Now personalisation is more commonplace, users are educated and so more accepting of personalisation. Brands need to be able to gather contextual data and segment users into target areas. Every user is different, and what some people may find uncomfortable, others may think is helpful or fun. For positive personalisation, knowing and segmenting your users is the key.

7. The future

It’s possible that more acute humanistic aspects and qualities will start to play a role, fuelled by big data and finer insights in terms of user preferences, tolerances, and patience. This might determine the pages and content that users are shown, or not shown in some cases. For example, research and previous applications have shown that depending on users’ goals, they may want to be directed straight to the piece of information they are looking for, and a witty or conversational interaction may not be appropriate.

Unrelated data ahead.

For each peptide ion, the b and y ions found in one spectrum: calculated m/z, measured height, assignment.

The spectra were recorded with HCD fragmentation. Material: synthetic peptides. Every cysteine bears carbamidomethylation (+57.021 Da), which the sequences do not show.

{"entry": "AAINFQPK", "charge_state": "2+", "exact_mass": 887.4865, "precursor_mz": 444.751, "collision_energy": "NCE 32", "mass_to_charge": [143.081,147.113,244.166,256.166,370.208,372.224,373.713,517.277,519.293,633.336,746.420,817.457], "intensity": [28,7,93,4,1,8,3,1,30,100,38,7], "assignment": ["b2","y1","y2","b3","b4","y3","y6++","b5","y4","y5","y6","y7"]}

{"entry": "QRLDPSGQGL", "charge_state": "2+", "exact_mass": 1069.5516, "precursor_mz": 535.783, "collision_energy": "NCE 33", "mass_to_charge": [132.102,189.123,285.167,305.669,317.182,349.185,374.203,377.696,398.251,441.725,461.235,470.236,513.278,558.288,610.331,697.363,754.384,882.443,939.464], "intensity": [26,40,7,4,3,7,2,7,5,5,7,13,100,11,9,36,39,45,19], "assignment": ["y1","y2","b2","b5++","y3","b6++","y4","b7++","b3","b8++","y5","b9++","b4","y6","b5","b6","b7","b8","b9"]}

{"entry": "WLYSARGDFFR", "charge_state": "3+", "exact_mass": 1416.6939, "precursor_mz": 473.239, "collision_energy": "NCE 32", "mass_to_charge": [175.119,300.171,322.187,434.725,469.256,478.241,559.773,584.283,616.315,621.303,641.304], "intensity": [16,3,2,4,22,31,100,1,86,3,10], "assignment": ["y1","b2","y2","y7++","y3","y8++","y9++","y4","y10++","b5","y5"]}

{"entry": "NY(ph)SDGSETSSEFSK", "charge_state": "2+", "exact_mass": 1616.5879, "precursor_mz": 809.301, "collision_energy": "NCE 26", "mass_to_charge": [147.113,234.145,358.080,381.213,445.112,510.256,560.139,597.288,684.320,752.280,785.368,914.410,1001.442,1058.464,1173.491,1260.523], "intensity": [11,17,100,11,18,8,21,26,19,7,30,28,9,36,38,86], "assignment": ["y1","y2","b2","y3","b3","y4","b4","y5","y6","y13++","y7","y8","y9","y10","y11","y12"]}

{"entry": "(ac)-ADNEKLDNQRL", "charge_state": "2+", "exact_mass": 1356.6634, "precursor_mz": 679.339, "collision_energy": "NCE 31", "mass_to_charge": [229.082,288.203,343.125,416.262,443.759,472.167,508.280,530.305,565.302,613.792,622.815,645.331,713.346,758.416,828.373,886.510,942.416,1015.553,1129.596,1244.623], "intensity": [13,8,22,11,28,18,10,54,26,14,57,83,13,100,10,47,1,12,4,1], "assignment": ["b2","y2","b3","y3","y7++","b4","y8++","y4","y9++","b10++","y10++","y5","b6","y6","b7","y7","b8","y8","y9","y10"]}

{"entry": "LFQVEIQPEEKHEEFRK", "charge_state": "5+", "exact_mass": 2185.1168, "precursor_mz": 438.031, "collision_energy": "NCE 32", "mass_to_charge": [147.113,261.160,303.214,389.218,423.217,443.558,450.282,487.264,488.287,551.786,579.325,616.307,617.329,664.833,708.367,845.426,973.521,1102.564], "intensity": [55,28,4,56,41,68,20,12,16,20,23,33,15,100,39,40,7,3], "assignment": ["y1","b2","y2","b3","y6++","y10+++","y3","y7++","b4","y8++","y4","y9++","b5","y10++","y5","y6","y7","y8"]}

8. Who’s doing it well?

Amazon is an obvious choice; it would be hard to write about personalisation without mentioning Amazon, as its use of personalisation is widespread around their site (recent orders, previously watched videos, recommended items based on previous purchases, etc). Research indicates that Amazon drives 35 percent of its revenues through its personalised product recommendations.

Experts: Amazon is reaping the rewards of personalisation

Another example is Thread, which built its brand around personalisation, delivering hyper-personalised recommendations at scale. Thread’s free ‘personal stylist’ takes visitors through a survey to understand body type, colourings, tastes, and budget. The stylist then provides ‘hand-picked’ recommendations, delivered through personalised emails – usually a link to a curated list of items alongside a personal message.